Annual home price growth increased 1.4% in May, signaling the 12th straight month of appreciation cooling, according to the latest data by CoreLogic.
However, home prices still increased for the 136th straight month in May, CoreLogic said. Home prices increased by 0.9% on a month-over-month basis compared with April.
“After peaking in the spring of 2022, annual home price deceleration continued in May,” Selma Hepp, CoreLogic’s chief economist, said in a statement. “Despite slowing year-over-year price growth, the recent momentum in monthly price gains continues in the face of recent mortgage rates increases.”
“Nevertheless, following a cumulative increase of almost 4% in home prices between February and April of 2023, elevated mortgage rates and high home prices are putting pressure on potential buyers,” Hepp continued. “These dynamics are cooling recent month-over-month home price growth, which began to taper and is returning to the pre-pandemic average, with a 0.9% increase from April to May.”
Nonetheless, CoreLogic predicts annual home price gains could increase to 4.5% by May 2024.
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A significant number of Western states experienced annual home price declines year-over-year in May, according to the CoreLogic report.
The organization ties this trend to out-migration from less-urban locations, where many people moved to at the height of the COVID-19 pandemic, as well as affordability issues created by recent home price surges.
These are the areas that saw major home price losses, CoreLogic reported.
While some areas experienced price decreases, Miami, Florida posted the highest annual home price increase of 11.8% in May out of the 20 metro areas tracked by CoreLogic. Atlanta, Georgia and Charlotte, North Carolina posted the next-highest gains, both at 4.4%.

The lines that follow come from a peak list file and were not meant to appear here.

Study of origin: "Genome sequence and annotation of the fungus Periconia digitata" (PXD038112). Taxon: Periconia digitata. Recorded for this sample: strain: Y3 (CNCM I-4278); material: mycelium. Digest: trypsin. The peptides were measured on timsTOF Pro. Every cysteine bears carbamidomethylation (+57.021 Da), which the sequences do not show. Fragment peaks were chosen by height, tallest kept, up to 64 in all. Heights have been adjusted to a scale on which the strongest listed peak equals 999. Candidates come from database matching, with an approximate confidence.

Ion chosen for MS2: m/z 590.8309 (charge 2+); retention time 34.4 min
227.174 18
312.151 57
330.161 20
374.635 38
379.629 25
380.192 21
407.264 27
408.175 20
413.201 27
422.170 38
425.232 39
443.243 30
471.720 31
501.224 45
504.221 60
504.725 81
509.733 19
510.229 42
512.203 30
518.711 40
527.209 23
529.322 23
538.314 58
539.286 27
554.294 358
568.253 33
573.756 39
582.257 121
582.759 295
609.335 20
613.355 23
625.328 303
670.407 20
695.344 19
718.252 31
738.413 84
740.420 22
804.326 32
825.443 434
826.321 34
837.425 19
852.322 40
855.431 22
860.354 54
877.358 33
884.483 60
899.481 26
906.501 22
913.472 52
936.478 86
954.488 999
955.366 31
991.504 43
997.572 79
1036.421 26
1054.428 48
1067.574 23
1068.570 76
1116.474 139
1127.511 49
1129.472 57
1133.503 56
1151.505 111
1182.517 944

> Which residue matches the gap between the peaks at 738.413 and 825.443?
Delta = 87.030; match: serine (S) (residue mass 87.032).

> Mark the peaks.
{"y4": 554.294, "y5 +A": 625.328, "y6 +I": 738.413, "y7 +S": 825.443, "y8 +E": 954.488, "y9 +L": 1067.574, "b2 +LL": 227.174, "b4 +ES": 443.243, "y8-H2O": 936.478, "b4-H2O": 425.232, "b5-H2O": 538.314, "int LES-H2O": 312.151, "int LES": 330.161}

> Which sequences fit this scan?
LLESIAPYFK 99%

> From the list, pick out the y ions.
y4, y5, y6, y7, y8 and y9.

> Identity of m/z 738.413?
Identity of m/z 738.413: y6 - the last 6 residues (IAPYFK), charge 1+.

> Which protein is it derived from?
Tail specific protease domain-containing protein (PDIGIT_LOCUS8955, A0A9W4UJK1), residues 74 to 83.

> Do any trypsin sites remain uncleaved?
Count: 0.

“Northeastern states and Southeastern metro areas continue to see larger home price gains compared with other areas of the country, due to both workers slowly moving back to job centers in some areas of the country and settling in relatively affordable places in others,” CoreLogic said in a statement.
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Despite months of slowdowns in home price growth, some homeowners said they had regrets about becoming homeowners in 2023, according to a survey by Clever Real Estate.
In fact, about 93% of homebuyers said they had regrets about the homebuying process in 2023, an increase from 72% in 2022, according to the survey. More than half (58%) of respondents said they believed their home was overpriced.
Many homeowners ended up spending more on their homes than the national average. The typical buyer spent 23% more on their home than the national average price of $516,500 and 31% more than the $500,156 they paid in 2022, the survey said.
“The sheer lack of homes for sale has kept prices inflated,” Clever said in its report.
But many are still eager to find the right home.
“Buyers’ purchasing power may be limited by high mortgage rates, but they’re still willing to pay top dollar for the right property,” Clever said in its report. “Although competition has eased nationwide, a surprising 38% of home buyers still paid over the asking price for a home in 2023 — compared to 31% in 2022.”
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